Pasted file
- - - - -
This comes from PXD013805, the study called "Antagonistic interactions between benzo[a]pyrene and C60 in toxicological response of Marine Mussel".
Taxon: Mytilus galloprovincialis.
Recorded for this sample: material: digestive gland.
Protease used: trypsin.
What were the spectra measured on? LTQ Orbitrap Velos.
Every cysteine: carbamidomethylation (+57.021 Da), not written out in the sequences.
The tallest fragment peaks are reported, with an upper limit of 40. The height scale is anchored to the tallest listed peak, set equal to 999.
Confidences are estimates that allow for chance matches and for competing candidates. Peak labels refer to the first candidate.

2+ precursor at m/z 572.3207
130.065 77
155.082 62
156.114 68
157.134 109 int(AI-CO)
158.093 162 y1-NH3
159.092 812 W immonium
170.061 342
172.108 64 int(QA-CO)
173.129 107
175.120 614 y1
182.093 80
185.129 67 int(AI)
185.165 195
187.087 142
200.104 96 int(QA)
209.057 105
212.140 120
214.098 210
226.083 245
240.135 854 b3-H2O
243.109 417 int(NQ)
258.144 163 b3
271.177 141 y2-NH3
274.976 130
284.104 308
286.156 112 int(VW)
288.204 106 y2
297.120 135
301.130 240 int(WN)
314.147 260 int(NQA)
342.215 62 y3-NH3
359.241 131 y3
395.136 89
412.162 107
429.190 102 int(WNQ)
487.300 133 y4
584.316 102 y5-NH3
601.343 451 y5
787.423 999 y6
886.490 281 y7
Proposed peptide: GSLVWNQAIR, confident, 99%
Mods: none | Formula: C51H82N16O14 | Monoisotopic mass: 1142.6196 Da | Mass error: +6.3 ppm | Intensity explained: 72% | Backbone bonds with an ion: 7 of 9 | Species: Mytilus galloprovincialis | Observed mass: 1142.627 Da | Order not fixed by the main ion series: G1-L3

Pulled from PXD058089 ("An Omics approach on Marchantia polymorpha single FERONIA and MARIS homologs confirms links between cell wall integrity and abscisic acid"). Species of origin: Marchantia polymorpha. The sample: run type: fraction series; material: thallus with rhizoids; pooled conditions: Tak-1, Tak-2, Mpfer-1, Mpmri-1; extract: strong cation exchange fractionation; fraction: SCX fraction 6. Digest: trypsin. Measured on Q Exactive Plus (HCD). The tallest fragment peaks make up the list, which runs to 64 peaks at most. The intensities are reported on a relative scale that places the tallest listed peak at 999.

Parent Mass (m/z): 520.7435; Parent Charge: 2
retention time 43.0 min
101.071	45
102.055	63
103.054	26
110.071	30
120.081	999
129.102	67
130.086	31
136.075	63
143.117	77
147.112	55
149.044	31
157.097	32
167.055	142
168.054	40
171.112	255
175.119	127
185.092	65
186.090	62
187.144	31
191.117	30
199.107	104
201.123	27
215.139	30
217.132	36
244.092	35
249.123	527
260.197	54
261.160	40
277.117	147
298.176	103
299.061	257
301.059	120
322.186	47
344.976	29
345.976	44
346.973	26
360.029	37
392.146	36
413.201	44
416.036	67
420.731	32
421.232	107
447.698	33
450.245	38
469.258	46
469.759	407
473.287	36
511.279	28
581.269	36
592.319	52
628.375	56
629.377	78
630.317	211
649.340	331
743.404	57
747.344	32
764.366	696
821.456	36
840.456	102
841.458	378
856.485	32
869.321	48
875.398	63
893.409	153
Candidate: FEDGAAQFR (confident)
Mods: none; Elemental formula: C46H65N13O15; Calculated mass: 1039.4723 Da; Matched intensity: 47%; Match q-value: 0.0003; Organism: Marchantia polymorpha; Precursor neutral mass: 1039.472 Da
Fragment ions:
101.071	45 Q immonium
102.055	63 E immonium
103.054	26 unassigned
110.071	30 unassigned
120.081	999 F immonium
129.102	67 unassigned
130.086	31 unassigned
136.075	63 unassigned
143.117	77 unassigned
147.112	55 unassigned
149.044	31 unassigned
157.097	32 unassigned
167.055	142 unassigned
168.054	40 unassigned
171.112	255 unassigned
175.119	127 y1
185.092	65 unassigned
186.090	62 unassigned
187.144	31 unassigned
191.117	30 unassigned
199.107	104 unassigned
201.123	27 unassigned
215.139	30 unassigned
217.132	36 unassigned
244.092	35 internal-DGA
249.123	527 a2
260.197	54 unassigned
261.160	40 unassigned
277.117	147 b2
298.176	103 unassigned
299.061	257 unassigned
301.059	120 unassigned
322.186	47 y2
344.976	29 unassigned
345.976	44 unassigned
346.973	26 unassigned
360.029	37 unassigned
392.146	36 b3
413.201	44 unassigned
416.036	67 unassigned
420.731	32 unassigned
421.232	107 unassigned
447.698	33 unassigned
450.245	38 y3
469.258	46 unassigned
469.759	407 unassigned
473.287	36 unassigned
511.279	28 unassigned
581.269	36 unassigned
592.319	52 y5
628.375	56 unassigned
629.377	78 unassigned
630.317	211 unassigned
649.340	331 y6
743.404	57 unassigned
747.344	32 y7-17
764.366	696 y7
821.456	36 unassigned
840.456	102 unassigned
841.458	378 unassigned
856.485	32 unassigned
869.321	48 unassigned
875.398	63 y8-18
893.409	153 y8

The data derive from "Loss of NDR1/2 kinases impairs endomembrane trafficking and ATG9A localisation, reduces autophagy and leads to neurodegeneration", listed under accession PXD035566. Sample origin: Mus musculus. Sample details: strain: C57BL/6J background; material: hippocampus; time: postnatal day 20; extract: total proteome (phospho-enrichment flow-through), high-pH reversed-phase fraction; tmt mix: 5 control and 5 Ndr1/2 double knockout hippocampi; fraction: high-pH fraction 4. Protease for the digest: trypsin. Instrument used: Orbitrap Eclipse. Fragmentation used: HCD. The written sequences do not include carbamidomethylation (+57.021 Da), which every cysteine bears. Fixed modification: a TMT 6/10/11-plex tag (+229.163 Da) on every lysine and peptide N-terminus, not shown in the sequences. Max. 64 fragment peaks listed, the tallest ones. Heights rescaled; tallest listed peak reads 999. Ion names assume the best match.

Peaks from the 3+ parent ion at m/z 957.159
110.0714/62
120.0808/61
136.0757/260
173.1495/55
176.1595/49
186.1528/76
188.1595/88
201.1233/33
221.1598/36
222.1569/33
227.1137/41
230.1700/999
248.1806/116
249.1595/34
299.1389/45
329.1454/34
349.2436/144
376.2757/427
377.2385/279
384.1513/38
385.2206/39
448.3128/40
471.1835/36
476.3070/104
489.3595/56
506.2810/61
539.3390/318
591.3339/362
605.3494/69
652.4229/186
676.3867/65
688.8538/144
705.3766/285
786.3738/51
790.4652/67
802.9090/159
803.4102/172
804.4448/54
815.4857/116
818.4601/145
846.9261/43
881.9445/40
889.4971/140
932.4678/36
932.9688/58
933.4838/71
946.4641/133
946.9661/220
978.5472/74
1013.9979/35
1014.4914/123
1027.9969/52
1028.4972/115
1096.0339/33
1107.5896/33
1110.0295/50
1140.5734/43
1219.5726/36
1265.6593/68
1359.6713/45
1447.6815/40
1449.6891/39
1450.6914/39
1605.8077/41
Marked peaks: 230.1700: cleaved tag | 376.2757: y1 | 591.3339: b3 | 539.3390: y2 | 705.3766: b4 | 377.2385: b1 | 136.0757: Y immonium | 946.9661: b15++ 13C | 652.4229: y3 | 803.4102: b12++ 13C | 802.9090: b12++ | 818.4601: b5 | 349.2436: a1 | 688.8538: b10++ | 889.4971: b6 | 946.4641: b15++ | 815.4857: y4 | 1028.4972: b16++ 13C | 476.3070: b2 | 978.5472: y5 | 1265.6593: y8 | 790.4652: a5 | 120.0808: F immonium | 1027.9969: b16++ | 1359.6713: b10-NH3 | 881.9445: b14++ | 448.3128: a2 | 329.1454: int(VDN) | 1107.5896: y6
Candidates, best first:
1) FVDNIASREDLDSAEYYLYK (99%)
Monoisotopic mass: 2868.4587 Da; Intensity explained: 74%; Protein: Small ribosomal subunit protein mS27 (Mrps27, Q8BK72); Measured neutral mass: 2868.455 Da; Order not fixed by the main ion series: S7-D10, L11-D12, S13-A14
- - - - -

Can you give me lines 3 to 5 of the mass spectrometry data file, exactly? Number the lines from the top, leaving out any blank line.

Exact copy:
Recorded for this sample: material: digestive gland.
Protease used: trypsin.
What were the spectra measured on? LTQ Orbitrap Velos.